CHAPEL HILL - Can Occupy Chapel Hill continue without actually occupying anything?
A week after police evicted squatters from the old Yates Motor Co., and with winter approaching, members and supporters of the tent encampment outside the Franklin Street post office talked tactics Sunday.
Though the Yates Motor occupation was not an Occupy Chapel Hill event, some said it energized the movement, which first pitched tents on Peace and Justice Plaza nearly six weeks ago.
"It's been great," said Mike Connor, a warehouse worker. "We've had two marches since that have had 100 people or more. More people are coming to our meetings."
Some said real change requires taking risks.
"They're only allowing this (encampment on the plaza) because thy don't see us making a real change here," said Liz Reeves, a full-time nurse who said she was handcuffed but not arrested in the Nov. 13 Yates Motor incident.
"We're really going to have to analyze our views of right and wrong," she said. "If we stay with what's safe, we're going to have a hard time making any changes."
Some urged the group to build more community support before taking actions that could backfire and hurt Occupy's goals of economic and political reform.
But Carrboro Alderman Sammy Slade said waiting for broad support would be "a waste of time."
Slade, who wrote an email to his fellow aldermen last week decrying police militarization, said early activists on climate change did not wait for a majority buy-in to spread their message.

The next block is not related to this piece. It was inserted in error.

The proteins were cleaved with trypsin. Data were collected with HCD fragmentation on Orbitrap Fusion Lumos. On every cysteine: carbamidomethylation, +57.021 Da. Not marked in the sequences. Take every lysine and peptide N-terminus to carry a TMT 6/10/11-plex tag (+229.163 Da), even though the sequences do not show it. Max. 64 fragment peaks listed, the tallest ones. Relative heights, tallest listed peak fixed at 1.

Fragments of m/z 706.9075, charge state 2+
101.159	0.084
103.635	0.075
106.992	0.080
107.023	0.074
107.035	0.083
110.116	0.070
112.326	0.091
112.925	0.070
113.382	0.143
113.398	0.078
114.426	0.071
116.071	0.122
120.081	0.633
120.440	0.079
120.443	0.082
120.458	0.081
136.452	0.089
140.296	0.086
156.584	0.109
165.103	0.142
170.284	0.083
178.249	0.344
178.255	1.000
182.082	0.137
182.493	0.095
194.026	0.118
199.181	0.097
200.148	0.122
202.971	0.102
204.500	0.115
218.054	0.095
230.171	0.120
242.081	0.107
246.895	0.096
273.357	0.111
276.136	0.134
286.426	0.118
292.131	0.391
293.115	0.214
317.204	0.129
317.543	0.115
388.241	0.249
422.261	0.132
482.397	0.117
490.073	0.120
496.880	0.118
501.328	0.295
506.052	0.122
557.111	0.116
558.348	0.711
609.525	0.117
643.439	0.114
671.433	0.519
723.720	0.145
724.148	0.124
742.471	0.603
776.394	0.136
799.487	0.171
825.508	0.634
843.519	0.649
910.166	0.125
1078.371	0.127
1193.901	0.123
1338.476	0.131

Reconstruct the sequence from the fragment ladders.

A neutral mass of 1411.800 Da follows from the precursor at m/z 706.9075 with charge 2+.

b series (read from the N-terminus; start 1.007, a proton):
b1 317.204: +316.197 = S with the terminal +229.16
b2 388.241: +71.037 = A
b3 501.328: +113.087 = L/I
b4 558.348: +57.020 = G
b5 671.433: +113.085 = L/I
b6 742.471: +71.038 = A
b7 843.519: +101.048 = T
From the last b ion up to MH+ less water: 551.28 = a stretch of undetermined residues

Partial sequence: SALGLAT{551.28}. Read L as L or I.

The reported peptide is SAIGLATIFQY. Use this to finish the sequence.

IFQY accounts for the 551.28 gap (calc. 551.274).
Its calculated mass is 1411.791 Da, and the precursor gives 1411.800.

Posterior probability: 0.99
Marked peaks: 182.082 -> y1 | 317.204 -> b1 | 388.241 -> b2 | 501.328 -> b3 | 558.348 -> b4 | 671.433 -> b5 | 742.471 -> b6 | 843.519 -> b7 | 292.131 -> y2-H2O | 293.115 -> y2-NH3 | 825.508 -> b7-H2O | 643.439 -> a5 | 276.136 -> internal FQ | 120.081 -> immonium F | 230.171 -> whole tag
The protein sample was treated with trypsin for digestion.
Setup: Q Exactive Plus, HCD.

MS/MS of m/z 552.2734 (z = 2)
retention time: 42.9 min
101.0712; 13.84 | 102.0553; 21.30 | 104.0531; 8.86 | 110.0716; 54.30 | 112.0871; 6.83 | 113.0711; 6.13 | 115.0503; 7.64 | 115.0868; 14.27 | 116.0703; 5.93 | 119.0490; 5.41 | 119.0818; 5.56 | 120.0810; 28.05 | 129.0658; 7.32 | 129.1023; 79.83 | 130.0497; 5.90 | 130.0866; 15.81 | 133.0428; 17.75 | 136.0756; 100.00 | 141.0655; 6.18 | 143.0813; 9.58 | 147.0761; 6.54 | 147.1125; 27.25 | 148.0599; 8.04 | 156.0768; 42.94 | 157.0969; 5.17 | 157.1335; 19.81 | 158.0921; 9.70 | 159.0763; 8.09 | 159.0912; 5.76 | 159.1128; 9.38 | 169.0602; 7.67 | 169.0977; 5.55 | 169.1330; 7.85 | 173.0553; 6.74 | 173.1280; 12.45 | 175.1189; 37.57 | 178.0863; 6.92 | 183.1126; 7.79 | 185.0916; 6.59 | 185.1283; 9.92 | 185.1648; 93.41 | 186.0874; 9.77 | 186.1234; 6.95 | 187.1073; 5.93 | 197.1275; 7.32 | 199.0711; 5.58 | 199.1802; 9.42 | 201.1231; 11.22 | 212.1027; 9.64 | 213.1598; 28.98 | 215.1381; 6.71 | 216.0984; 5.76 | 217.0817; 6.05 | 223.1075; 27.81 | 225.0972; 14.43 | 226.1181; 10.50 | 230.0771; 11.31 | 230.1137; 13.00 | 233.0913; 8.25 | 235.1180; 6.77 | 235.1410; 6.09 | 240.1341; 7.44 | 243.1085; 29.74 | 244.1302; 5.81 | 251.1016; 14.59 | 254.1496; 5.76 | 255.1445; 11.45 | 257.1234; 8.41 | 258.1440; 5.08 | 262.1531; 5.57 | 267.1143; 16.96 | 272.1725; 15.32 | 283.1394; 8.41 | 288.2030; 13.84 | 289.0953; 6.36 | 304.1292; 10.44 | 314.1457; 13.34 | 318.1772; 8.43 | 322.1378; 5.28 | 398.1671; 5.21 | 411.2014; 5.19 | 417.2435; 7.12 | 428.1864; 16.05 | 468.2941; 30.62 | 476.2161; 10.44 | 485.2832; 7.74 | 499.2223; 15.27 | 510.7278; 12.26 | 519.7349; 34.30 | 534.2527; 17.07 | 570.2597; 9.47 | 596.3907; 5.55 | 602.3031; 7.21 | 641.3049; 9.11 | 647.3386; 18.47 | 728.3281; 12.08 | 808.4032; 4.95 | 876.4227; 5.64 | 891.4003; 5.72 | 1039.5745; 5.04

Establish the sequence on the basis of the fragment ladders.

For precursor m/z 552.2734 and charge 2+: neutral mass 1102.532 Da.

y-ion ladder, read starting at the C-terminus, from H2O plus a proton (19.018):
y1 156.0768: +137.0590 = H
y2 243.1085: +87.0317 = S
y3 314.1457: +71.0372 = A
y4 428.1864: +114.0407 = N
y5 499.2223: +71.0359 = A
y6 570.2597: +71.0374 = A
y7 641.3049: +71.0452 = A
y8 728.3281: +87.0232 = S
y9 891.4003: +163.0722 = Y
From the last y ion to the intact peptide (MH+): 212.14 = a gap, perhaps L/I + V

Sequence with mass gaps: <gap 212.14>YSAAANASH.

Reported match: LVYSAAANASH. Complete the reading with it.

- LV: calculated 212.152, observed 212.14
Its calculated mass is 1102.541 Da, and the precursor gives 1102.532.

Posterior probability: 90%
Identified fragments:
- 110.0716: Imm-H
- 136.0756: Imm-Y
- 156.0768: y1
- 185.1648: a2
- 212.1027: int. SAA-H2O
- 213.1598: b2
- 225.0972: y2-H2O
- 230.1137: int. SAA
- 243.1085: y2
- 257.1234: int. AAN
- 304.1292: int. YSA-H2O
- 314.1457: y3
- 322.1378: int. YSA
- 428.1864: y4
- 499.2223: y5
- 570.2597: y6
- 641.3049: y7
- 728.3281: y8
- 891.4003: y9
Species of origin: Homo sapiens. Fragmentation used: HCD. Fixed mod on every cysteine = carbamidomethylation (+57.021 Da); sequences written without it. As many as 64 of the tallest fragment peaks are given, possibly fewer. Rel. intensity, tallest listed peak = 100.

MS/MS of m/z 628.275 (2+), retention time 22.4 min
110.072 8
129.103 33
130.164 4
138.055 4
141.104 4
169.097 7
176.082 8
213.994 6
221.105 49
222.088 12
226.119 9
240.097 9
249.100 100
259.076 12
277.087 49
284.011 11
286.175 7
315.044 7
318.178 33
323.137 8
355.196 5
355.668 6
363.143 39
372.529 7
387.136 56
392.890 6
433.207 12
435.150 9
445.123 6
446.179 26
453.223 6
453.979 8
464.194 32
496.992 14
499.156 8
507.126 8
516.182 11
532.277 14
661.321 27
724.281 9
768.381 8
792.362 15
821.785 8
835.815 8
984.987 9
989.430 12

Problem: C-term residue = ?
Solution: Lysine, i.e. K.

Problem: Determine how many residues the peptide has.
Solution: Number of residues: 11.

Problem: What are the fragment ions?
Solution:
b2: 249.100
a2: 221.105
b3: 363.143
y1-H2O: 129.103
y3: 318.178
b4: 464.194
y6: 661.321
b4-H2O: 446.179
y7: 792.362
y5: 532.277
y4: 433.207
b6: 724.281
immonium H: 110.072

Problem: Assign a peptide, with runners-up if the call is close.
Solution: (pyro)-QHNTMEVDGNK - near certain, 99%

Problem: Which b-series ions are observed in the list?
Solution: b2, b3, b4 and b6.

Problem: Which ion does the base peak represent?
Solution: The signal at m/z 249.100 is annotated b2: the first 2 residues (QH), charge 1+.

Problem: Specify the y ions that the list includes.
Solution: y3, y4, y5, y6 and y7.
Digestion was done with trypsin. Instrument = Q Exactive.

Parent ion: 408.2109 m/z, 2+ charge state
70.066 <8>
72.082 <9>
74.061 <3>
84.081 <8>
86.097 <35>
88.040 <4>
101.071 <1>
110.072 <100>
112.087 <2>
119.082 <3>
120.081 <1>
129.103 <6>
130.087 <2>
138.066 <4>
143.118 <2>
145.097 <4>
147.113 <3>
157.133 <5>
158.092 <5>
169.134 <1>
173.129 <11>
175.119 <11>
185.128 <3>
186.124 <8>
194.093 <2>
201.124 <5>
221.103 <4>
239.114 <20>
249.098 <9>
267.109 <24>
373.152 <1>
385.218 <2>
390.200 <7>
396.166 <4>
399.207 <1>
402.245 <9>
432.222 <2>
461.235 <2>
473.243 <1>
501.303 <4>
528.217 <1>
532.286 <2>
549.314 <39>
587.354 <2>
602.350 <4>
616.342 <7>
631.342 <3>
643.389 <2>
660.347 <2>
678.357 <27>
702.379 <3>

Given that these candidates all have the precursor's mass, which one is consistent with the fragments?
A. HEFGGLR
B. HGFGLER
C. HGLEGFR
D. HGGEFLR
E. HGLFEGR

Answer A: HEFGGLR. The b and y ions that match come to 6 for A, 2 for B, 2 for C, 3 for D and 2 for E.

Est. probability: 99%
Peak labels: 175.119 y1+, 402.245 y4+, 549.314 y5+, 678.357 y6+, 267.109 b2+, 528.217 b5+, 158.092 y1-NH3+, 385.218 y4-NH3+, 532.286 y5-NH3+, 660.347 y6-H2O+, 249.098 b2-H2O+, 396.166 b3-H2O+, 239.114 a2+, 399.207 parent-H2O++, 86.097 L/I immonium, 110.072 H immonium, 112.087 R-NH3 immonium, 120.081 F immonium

"It's appalling to me that this question of illegality of (occupying) that building is more salient than that we had people with machine guns pointed at them."
Sunday's discussion didn't settle things.
About a dozen tents and a literature table remain on the plaza, even though some concede colder temperatures could force a move to a another location or even possible disbandment of the post office camp.
"I like this space," Connor said. "But as other Occupies are evicted and necessarily adapt, I just want to make sure our comfy situation doesn't hold us back."
The two-hour debate drew a few supportive honks and a jeer from a passersby.
Then toward the end a man in a wheelchair sat across Franklin Street holding a sign: "33 percent of lungs left. 24/7 on oxygen. I still have a job. Your excuse is?"
Michael Keim, 27, had been waiting 44 days as of Sunday for a double lung and bone marrow transplant, he said.
The 911 dispatcher from Georgia is a patient at Duke Hospital.
"It's so broad of a topic," he said of the Occupy message. "I was raised (if) I want something I work for it. I paid for my truck. I have a motorcycle; I paid cash for it."
Steve Peterson of Chapel Hill, saw Keim's sign and left the Occupy crowd to go talk with him.
"I've got two kids. I've got a house. I'm down here because I don't think our representatives in Congress are representing us," he told Keim.
"I would agree with that," Keim replied.
But, he added. "It's not right to take over a building and then to get upset when police do their jobs."
Peterson acknowledged people within the Occupy movement disagree about the Yates Motor occupation.
But he said that diversity of opinion is part of the movement, which in Chapel Hill includes professionals such as himself, retirees, peace and social justice activists, anarchists, students and homeless people.
Peterson supports Occupy because he wants to get big corporate money out of elections.
In any movement, it takes all kinds of people taking all kinds of actions to create lasting change, said Miriam Thompson, a labor and community organizer.
"There are a lot of 'do-ers' in our community, and it's extremely important that we reach out," she said. "If you want to see Occupy stand for something, do it."